First and foremost, the flow of illicit drugs to the United States cripples productivity and threatens the stability of the United States economy. The White House Office of National Drug Control Policy estimates that the United States lost $193 billion to drug abuse in 2007, the last available estimate. Embedded in this number are the massive implications of drug use for workforce productivity, healthcare costs, and criminal justice costs.
The United States has made a considerable monetary investment in combatting both domestic drug use and the transnational drug trade, with the Obama administration committing $10 billion to support drug demand reduction programs and $2.4 billion toward international drug control programs in fiscal year 12 alone. It is unclear at best whether the United States has received a significant return on this investment, as according to the UNODC the rate of cocaine use in the United States has remained relatively stagnant at 1.6% for the past few years and the number of drug-related deaths in the country is continually on the rise.
The domestic economic toll of the drug trade is compounded by transnational negative effects which ultimately harm the United States’ interests in the region. The White House Strategy to Combat Transnational Organized Crime argues that organized crime, including narcotic trafficking networks, threatens the United States’ interests through “taking advantage of failed states or contested spaces; forging alliances with corrupt foreign government officials and some foreign intelligence services; destabilizing political, financial, and security institutions in fragile states; [and] undermining competition in world strategic markets.”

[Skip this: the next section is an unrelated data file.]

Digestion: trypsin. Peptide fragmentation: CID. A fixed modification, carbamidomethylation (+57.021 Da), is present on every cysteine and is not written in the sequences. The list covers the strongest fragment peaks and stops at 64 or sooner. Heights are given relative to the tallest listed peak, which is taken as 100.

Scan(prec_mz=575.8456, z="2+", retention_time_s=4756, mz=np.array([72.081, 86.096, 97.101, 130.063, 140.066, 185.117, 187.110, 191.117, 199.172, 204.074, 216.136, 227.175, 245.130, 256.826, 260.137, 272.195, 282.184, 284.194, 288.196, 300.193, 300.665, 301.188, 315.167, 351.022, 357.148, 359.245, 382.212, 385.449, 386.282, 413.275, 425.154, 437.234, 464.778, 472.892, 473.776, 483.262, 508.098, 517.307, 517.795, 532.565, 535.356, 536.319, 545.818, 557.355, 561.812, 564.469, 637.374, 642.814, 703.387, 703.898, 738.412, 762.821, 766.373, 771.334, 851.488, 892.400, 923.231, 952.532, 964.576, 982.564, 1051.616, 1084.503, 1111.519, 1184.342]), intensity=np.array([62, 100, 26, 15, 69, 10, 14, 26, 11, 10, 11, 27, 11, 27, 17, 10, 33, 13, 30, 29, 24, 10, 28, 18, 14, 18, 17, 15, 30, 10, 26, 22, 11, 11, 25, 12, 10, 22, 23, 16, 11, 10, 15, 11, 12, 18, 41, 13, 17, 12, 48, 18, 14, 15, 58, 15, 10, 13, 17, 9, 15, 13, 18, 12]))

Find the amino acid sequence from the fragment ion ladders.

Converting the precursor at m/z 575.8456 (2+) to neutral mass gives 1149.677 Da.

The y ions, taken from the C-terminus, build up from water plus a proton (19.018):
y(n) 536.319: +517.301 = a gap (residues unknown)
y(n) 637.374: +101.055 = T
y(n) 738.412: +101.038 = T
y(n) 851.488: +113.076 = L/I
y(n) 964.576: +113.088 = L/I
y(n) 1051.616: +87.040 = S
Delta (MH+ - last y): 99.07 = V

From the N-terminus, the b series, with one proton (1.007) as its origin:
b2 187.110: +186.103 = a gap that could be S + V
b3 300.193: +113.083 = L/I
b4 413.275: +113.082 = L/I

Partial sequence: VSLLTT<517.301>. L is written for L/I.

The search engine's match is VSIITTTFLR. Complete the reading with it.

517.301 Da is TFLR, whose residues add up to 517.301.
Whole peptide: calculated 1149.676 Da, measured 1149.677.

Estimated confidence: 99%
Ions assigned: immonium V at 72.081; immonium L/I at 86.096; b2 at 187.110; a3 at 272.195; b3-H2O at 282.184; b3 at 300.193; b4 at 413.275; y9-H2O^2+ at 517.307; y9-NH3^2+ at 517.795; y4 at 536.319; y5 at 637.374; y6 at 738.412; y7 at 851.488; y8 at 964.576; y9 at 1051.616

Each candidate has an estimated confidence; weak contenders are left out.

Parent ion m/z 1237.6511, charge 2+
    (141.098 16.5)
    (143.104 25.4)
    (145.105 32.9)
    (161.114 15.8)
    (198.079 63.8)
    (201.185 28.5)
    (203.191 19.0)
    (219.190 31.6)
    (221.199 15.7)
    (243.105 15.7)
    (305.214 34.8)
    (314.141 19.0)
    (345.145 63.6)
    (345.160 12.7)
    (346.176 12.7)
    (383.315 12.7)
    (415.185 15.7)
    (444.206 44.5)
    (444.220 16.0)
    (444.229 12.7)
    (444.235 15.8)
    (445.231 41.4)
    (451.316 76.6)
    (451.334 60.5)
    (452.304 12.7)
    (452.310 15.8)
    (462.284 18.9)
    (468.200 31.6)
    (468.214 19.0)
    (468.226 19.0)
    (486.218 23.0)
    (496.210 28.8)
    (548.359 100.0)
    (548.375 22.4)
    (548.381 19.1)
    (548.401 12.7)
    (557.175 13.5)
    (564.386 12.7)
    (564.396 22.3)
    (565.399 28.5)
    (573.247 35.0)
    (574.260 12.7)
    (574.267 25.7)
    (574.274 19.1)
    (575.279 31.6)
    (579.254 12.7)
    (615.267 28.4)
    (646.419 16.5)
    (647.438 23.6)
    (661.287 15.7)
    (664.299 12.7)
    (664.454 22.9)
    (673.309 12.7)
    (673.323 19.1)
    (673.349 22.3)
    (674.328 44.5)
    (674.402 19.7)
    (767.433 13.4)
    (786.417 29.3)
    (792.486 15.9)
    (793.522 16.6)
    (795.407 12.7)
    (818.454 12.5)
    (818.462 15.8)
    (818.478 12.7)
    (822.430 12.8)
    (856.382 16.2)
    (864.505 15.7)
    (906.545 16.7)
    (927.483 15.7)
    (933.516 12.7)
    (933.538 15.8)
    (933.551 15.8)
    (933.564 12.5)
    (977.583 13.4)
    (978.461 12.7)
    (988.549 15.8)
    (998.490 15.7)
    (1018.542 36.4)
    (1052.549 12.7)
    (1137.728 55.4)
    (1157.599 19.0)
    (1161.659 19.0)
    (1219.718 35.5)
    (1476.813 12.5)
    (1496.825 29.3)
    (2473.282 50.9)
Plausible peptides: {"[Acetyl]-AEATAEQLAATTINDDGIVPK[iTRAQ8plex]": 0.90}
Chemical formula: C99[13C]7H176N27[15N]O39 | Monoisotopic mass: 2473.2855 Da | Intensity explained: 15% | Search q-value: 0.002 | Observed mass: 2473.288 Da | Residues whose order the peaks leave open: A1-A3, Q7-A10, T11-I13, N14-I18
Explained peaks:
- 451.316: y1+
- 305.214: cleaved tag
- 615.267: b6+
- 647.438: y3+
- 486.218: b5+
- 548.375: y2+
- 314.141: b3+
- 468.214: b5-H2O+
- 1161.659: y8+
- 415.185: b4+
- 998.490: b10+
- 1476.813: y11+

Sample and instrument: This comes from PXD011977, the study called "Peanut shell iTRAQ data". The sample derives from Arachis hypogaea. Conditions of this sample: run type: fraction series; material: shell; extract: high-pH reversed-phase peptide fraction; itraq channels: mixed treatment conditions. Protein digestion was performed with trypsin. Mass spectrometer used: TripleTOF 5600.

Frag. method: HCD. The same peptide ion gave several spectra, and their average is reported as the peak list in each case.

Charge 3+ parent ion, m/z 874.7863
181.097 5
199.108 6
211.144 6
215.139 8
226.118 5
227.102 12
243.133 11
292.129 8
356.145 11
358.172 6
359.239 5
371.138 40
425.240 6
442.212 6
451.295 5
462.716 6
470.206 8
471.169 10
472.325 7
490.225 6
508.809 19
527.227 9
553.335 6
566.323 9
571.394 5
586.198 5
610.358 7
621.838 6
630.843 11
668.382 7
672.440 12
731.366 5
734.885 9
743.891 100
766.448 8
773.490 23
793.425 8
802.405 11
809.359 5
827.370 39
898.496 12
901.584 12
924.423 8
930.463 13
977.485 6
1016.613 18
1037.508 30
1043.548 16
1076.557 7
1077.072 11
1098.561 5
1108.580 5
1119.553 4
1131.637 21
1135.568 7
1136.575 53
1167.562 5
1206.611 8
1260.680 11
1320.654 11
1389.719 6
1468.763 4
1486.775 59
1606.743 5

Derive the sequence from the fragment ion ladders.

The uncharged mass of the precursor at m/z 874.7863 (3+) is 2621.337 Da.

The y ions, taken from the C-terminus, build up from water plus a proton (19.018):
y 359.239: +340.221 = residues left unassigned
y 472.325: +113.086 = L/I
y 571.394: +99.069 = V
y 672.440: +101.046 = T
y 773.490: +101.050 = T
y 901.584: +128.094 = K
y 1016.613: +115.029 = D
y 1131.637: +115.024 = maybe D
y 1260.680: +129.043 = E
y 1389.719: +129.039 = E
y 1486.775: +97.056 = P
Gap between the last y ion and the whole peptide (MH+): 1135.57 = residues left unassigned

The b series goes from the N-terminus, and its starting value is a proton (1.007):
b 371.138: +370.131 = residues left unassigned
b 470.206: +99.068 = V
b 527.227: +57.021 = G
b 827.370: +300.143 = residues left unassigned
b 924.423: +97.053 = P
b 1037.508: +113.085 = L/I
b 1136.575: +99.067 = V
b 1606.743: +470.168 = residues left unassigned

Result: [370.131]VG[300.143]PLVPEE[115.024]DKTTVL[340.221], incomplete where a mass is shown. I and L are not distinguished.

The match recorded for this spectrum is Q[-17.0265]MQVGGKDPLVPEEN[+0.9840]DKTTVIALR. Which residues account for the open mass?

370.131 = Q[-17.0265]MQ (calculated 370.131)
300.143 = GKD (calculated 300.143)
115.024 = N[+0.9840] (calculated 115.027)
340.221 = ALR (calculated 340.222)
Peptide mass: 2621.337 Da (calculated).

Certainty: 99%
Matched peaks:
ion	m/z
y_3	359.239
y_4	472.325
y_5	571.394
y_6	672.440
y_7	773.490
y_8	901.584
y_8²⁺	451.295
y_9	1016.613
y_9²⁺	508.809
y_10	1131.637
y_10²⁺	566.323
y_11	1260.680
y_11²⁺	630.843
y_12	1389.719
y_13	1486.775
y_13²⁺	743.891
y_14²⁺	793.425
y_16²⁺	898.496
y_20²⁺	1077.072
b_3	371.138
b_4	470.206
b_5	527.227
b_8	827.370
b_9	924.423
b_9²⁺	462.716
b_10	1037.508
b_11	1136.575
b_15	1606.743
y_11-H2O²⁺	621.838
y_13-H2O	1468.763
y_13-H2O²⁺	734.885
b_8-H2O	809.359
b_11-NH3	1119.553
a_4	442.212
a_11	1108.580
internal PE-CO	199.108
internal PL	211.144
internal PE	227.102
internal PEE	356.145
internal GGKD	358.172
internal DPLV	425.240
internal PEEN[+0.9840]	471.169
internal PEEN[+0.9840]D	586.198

The destabilizing effect of drug cartels and other forms of organized crime fosters corruption, making it more difficult for the United States to collaborate with its Latin American partners politically and economically. Further, the continued presence of massive narcotics trafficking networks serves only to threaten the legitimacy of Latin American governments, undermining the credibility of political institutions and potentially opening the floor to radical actors. In the case of El Chapo, Mexican President Peña Nieto faced public ridicule for the security breach and his public approval rating fell to a new low in the aftermath of the El Chapo scandal (Silva 2015).
United States’ Policy Moving Forward
Regardless of whether or not Joaqín “El Chapo” Guzmán is found, the Latin American drug trade should remain a focus of the United States’ national security policy moving forward. Some positive steps have already been taken in this direction. For example, the 2015 National Military Strategy, released by the Joint Chiefs of Staff in June, recognized the importance of a continued military role in “supporting interagency efforts with Latin American and Caribbean states to promote regional stability and counter transnational criminal organizations.”
Despite this established military commitment, with a new administration entering the White House in 2016 and a whole host of other international problems such as the rise of ISIS and the conflict in Ukraine competing for the attention of United States executives and legislators, it may seem tempting to place the problem of the Latin American drug trade on the backburner. Yet it remains in the long term interest of the United States to continue to protect domestic public health and economic growth, and to support the stability of political institutions abroad through a robust effort to end the transnational flow of narcotics.
This article was originally posted in The Lint Center.